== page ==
Regional voice on politics

A Kaniva student has represented regional Victoria and discussed political issues in rural areas on a national television program.

Jock Maddern

Jock Maddern

Kaniva College year 11 student Jock Maddern was one of four Australian students chosen to join the panel on ABC television show Q&A.

Jock was the only student from a regional area represented and he joined Environment and Energy Minister Josh Frydenberg and shadow health minister Catherine King  on the show’s panel.

Other students were from Parade College, Williamstown High School and The MacRobertson Girls' High School.

The students and ministers were asked questions from other high school students on topics including marriage equality, housing affordability, mental health and racism. Jock said a teacher at school suggested he apply to be on the program.

More than 200 students applied for the show. “I thought t would be pretty cool to go on live TV,” Jock said. “I also wanted to bring my views from the country to the city and give my opinion on different issues.”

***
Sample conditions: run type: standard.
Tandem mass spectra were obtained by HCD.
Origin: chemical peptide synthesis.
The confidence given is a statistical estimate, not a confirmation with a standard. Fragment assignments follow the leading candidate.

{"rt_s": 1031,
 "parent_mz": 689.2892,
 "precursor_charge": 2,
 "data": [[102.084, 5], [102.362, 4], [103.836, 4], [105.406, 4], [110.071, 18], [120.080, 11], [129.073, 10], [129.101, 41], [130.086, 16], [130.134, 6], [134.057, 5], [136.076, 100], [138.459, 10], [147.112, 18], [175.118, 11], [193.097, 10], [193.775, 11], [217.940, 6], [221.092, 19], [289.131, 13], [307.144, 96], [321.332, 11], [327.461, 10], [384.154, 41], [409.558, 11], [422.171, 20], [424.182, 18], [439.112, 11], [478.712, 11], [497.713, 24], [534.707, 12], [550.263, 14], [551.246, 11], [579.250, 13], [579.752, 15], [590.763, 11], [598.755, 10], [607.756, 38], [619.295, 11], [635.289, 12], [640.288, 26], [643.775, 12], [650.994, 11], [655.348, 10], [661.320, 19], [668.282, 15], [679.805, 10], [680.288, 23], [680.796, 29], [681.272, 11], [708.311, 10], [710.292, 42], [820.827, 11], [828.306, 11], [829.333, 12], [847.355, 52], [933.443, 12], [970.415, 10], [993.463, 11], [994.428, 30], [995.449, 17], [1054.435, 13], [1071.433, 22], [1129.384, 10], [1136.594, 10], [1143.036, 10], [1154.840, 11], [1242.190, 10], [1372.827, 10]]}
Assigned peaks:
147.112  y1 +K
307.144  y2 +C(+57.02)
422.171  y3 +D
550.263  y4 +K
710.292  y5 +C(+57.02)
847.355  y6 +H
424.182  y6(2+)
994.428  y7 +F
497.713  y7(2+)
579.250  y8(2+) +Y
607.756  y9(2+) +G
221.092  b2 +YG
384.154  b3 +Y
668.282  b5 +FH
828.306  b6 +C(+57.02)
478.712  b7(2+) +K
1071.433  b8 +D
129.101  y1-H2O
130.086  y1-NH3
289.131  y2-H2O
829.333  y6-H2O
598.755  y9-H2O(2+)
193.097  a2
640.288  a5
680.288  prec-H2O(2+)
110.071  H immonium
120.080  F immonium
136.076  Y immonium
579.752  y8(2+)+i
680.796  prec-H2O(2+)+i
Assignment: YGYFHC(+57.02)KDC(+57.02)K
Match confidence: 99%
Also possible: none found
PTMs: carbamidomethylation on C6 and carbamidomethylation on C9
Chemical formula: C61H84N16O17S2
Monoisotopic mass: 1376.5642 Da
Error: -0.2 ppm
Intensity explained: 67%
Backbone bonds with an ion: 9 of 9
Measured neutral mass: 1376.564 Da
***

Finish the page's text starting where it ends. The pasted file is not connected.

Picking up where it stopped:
During the program, Jock encouraged other young people to consider moving to regional and rural areas where houses were more affordable. 

“There’s still houses out there if you want to buy them – you might just have to sacrifice location,” he said.

“Life wasn’t meant to be easy. If it was meant to be easy, everybody would be good at it.” 

Jock also spoke in favour of marriage equality. “It shouldn’t matter who you love,” he said.

“What goes on behind closed doors in someone else’s house is no one else’s business, so for someone to say that’s not acceptable is criminally unfair.” 

Another topic of the night was mental health.

Jock said rates of suicide were often higher in regional areas because of lack of services and isolation.

“People feel like no one is around and there is no one to talk to,” he said.

Jock said he enjoyed the experience, although it was daunting at first.

“I was a little bit nervous about it, but once I got started, it was fine,” he said.

“I like to think I had a different perspective that I shared so I hope the city students enjoyed it.” He said he was comfortable with the questions that were asked.